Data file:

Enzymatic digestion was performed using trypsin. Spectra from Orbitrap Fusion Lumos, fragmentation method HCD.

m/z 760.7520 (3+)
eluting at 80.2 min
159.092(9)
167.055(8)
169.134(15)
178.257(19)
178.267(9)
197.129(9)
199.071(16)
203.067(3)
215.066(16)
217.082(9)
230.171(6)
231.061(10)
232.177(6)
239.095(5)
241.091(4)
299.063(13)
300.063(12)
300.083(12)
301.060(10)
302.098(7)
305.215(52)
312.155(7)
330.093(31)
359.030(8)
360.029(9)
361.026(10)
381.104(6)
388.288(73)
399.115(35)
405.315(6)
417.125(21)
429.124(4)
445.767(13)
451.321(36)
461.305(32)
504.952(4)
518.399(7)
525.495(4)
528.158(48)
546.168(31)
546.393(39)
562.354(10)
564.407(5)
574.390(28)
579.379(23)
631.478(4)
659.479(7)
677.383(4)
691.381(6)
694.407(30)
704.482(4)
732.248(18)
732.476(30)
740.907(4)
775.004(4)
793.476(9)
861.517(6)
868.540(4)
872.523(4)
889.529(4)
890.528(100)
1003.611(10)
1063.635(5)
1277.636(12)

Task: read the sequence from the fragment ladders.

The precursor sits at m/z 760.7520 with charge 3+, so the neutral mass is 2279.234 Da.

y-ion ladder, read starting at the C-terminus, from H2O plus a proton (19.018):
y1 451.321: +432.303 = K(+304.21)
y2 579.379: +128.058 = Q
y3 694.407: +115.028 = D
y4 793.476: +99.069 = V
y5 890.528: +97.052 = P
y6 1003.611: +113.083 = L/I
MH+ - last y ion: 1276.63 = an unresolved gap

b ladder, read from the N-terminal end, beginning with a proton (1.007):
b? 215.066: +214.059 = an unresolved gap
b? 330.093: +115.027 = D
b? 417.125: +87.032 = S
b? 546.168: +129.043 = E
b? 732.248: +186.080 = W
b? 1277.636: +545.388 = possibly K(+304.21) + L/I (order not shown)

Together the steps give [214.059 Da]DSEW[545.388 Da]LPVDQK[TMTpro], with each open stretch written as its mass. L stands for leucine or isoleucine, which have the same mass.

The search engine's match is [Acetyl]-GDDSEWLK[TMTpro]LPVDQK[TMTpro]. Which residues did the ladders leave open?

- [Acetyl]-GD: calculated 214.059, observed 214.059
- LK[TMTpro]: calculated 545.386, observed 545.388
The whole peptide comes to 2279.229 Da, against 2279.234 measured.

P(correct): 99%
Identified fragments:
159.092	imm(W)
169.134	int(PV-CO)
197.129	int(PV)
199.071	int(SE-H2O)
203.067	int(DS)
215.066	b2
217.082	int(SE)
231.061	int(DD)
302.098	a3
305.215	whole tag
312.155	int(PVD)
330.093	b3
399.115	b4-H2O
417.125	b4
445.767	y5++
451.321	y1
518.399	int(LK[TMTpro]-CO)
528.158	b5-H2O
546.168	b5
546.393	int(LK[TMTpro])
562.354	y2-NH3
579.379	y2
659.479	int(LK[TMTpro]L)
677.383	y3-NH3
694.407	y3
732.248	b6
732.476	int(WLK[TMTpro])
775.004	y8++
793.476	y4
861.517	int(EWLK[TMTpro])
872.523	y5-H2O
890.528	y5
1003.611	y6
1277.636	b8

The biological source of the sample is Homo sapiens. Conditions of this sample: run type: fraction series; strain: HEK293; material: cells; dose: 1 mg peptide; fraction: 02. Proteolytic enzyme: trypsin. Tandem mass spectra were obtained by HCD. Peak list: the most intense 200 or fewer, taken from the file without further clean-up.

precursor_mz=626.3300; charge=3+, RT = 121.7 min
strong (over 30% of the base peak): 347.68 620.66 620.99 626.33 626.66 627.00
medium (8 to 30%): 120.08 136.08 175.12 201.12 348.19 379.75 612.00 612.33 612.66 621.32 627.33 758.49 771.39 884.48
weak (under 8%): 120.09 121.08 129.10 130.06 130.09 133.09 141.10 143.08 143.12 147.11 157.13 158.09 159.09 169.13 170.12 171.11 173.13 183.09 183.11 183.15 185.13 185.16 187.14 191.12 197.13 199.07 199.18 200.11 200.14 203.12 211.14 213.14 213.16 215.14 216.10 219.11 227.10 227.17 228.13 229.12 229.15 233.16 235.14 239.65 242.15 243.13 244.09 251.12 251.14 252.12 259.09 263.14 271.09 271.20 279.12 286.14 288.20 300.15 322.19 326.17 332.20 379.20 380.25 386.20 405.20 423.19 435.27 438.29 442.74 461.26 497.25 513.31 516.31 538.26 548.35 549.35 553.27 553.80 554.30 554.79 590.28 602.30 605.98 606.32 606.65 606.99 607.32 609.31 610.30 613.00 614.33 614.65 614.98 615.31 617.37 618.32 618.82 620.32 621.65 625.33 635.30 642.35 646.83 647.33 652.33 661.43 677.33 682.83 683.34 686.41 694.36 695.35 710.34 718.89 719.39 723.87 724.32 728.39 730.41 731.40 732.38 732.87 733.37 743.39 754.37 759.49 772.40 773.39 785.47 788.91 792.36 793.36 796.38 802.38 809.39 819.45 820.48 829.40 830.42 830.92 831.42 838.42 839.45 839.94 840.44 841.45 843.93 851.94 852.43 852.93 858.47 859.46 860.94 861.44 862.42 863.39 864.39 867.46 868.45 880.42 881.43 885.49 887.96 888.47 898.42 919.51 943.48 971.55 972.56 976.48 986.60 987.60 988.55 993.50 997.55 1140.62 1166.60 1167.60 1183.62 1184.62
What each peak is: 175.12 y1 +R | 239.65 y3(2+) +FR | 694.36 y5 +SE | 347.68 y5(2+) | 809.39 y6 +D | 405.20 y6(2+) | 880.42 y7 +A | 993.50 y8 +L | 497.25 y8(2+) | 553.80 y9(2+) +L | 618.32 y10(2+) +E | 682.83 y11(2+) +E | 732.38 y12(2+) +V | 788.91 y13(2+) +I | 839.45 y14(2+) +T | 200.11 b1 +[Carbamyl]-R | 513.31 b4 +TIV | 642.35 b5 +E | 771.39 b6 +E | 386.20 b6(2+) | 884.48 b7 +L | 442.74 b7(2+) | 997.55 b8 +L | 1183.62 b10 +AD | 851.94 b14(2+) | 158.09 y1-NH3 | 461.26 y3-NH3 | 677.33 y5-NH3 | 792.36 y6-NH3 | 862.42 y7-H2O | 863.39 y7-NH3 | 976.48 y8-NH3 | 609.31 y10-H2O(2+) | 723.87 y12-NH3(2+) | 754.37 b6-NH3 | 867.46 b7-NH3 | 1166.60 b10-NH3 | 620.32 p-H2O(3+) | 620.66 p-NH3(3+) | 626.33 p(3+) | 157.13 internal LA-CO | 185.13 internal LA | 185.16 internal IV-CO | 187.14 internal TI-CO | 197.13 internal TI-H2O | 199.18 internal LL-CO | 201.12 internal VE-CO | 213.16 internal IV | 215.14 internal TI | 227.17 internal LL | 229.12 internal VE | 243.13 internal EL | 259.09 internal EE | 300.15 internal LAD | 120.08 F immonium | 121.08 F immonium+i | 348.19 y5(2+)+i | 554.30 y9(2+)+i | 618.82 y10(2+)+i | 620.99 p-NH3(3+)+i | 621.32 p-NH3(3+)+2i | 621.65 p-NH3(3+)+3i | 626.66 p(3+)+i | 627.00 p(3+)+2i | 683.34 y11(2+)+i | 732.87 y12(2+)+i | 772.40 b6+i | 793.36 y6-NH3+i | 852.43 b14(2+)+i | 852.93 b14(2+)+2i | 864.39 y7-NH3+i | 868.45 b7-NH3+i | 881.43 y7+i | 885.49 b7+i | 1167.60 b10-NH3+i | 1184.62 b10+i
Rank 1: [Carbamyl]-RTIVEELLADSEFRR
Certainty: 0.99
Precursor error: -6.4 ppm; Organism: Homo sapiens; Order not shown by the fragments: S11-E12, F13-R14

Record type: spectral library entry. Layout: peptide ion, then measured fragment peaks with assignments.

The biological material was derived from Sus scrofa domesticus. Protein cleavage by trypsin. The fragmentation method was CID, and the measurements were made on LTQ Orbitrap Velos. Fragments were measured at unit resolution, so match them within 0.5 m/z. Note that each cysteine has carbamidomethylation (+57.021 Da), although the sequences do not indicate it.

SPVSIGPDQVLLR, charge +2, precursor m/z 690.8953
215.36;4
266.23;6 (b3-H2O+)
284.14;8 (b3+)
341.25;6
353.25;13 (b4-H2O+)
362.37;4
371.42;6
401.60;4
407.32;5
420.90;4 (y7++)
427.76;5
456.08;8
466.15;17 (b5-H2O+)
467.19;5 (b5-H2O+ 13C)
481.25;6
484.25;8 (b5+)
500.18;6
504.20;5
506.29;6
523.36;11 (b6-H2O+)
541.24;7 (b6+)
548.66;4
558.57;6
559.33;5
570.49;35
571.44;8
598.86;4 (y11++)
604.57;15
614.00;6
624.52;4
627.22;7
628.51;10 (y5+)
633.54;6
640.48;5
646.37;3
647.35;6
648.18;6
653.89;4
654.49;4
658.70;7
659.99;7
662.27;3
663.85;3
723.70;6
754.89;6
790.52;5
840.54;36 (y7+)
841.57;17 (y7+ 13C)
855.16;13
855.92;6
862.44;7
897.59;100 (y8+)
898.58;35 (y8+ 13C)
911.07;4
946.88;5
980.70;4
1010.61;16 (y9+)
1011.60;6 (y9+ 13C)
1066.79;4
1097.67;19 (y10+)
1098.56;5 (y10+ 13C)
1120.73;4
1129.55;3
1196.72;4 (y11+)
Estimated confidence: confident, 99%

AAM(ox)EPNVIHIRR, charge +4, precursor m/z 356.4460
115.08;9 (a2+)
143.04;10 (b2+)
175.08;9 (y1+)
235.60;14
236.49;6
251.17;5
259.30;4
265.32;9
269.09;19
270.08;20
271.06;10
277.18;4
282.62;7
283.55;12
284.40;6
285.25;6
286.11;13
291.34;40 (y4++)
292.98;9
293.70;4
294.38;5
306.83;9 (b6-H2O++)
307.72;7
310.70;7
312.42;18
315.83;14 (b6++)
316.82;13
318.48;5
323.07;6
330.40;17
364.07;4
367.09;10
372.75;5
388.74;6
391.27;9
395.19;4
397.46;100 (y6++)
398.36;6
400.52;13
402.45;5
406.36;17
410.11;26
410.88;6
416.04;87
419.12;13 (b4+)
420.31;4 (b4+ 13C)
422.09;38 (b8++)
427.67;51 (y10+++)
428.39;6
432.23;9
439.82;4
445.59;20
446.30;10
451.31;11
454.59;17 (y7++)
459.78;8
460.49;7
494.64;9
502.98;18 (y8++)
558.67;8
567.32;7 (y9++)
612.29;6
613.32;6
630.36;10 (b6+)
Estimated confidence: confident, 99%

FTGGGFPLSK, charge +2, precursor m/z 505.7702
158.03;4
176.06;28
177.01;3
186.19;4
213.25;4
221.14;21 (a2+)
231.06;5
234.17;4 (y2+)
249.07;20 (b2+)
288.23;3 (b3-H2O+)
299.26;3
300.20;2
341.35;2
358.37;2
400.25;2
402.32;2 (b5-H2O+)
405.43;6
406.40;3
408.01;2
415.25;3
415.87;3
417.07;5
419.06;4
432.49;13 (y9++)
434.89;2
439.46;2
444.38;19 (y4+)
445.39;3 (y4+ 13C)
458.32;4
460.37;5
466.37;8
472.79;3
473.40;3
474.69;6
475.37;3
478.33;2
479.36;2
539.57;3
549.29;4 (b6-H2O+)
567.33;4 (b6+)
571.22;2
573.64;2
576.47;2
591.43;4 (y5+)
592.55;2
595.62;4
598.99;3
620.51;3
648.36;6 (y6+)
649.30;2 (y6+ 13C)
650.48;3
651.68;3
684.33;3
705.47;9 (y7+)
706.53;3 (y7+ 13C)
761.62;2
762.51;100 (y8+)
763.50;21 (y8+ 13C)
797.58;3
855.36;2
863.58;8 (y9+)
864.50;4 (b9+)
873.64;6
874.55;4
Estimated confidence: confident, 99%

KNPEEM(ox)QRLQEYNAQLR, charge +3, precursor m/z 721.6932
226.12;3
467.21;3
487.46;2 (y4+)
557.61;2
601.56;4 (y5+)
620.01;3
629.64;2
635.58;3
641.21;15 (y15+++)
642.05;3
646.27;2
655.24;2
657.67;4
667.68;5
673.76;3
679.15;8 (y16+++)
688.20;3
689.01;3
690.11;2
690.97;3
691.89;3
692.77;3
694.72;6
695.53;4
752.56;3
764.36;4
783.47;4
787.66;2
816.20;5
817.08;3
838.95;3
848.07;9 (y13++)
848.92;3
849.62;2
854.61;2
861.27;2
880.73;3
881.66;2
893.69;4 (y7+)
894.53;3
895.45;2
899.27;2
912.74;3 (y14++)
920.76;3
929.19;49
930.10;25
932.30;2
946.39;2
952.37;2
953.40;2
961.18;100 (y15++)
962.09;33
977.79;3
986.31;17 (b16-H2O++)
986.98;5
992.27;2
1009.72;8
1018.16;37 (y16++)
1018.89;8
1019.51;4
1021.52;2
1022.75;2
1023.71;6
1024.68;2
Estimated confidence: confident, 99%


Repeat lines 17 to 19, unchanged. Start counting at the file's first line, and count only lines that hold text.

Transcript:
239.095(5)
241.091(4)
299.063(13)